If you have any interest in Martial Arts movies, then you already know about Bruce Lee. Lee is often called the very first Asian superstar; he was an iconic character and actor, a brilliant movie star, and an unmatched master of the martial arts. Lee had a short but fascinating life, securing himself a permanent place in popular culture and the Hollywood film scene after just five mainstream films.
The Man Behind the Moves
You might have seen Bruce Lee’s movies, read about his Jeet Kune Do martial art, or perhaps even played the Bruce Lee slots at Unibet, a real money casino in Pennsylvania. But how much do you really know about the man behind all these things? From a young age, Bruce Lee was a prodigy of the martial arts. He was skilled in several traditional Chinese disciplines as well as Western-inspired fighting styles, yet somehow managed to avoid any stigma or Asian prejudice as he sought to find a place for the Chinese within the film industry.
For all that talent, it still would not be enough for many other actors to become a universally recognized icon of film and martial arts fifty years later, and after just a handful of professional films. So, what was different about Bruce Lee? We have a few suggestions:
An Ambassador for Martial Arts
Before Bruce Lee, martial arts were typically seen as a dangerous pastime that should not be taken up in most Western nations. Lee demonstrated that his training had been hugely beneficial – not only could he defend himself if needed, but he could do so with style.
Bruce Lee used the best parts of several martial arts to create his own fighting style, including elements of boxing, fencing, judo, and kung fu. Today, what he called “scientific street fighting” is typically taught as simply “self-defense”; in Lee’s day, these techniques seemed old-fashioned and unusual, whilst many regard them as essential skills today.
One of the First Action Heroes
There is no question that martial arts can be a dangerous pursuit, a fact which led many directors during the early years of Hollywood to play it safe when it came to on-screen combat. Whenever two fighters were involved in a potentially dangerous scene it was normal for scenes to be stiff, unconvincing; perhaps even polite.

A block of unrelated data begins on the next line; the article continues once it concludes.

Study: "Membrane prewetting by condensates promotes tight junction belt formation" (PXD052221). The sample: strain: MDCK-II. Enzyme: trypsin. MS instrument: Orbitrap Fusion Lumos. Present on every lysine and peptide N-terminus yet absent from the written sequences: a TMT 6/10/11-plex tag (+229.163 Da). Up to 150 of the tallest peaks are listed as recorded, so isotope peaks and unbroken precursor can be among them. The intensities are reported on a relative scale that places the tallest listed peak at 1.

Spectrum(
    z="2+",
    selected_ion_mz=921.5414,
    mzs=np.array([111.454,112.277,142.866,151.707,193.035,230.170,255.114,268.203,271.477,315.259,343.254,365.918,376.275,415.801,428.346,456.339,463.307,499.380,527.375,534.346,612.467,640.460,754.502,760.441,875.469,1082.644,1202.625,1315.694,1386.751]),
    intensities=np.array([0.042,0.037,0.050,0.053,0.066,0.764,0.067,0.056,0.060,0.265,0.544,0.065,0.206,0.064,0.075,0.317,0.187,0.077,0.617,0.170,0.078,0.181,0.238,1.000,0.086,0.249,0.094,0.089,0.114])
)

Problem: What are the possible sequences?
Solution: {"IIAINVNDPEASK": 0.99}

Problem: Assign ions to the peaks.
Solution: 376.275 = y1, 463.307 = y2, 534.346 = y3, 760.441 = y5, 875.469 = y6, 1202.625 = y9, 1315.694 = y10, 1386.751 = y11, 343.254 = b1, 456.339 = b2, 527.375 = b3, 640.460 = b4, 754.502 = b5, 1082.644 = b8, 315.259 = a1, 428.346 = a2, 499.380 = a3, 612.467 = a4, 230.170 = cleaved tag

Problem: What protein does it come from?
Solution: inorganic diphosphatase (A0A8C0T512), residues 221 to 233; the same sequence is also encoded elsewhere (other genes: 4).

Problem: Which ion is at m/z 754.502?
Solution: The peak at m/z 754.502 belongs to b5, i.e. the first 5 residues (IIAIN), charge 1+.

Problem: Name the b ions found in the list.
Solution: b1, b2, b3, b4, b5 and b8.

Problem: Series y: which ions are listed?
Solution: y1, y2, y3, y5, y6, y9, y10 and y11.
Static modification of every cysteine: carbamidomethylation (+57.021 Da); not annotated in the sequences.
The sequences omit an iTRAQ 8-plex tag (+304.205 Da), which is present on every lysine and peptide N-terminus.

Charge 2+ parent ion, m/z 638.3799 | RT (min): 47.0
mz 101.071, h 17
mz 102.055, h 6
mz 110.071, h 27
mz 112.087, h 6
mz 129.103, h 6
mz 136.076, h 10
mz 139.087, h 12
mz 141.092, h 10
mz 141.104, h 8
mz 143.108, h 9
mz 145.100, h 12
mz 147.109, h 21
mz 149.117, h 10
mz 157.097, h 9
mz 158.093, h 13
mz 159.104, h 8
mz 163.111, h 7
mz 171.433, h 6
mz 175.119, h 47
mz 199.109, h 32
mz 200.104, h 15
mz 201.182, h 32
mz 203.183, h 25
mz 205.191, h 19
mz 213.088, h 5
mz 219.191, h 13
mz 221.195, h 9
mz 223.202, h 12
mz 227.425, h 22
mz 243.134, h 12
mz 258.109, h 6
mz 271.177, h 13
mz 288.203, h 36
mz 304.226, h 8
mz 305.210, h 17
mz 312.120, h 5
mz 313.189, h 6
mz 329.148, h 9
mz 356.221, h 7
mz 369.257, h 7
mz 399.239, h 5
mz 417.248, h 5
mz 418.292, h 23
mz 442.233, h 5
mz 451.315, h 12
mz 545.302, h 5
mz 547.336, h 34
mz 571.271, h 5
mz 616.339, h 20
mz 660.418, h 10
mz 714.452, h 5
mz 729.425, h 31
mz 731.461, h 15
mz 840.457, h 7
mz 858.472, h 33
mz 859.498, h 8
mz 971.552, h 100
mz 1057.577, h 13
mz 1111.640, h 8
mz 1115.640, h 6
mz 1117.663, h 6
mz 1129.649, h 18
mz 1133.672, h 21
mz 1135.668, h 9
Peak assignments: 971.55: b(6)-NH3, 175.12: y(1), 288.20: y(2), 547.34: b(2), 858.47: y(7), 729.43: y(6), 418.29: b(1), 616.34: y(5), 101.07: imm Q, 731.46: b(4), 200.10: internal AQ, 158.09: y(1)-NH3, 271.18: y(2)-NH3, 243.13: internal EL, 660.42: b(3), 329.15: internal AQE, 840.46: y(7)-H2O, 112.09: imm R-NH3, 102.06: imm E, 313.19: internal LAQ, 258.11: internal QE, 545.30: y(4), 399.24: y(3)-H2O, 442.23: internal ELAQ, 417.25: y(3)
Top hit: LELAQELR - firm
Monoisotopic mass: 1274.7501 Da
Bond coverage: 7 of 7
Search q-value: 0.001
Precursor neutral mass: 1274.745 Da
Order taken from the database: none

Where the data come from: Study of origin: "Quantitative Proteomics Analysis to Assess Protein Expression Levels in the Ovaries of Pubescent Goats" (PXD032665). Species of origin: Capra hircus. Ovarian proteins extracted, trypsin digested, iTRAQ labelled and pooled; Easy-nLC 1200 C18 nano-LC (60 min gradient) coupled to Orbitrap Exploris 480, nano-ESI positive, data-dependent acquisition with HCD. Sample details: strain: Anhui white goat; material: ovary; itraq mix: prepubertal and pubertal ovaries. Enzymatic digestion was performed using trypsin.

Lee wanted on-screen fights to look realistic, highlighting both the elegance and brutality of real-world street fighting. Watch an early Bruce Lee film, then skip forward to a 1990’s action flick such as The Matrix, and it is easy to see where the inspiration for those famous “bullet-time” sequences came from.
Bruce Lee probably did not realize it at the time, but his portrayal as a lone man who seems like a regular guy yet turned into a one-man army when threatened was adored by the filmmakers in Hollywood. He was an action hero before we had action heroes.
The Father of Free-Running?
Free running, sometimes called Parkour, is a mix of exercise routine and sport that is practiced on city streets utilizing whatever furniture is out there to move from one place to another as quickly and smoothly as possible. It sounds a little strange, but it’s bigger than you think – tens of thousands of youngsters round the world have embraced free running, and there have even been attempts to bring it to TV with shows such as World Chase Tag.
Bruce Lee used lots of the same techniques in his sequences on the big screen, moving from one place to another with fluidity and efficiency. There are thousands of Parkour gyms and schools in dozens of countries today, and you are unlikely to find a single student at any of them who would not appreciate the style of Bruce Lee.
A Superhero, Even?
Western cinemagoers had never seen the style of fighting employed by Bruce Lee before his films, and it left many of them speechless. In the days before Marvel and Detective Comics begun to make a splash on the silver screen, Bruce Lee was a superhero without a costume.
In fact, Marvel even went as far as producing a series of Bruce Lee-inspired comic books known as The Hands of Kung Fu, and Iron Fist. Outside of comics, Lee’s superhuman-like fighting and physical abilities saw him appear in almost every avenue of popular culture.
Take Capcom’s smash-hit videogame series Street Fighter, for example; the character known as Fei Long first appeared in Super Street Fighter 2 and has been a regular on the roster ever since, with little attempt to hide the fact that he was obviously based on Bruce Lee. And it isn’t just Street Fighter – every fighting game franchise seems to have a Bruce Lee style character.
What more can we say? The world was robbed of a star when Bruce Lee died at the age of just 22, but his legacy lives on in our comics, movies, videogames, and other aspects of pop culture. It’s just sad that we will never know how much more Lee could have given the world if he had not passed away at such a young age.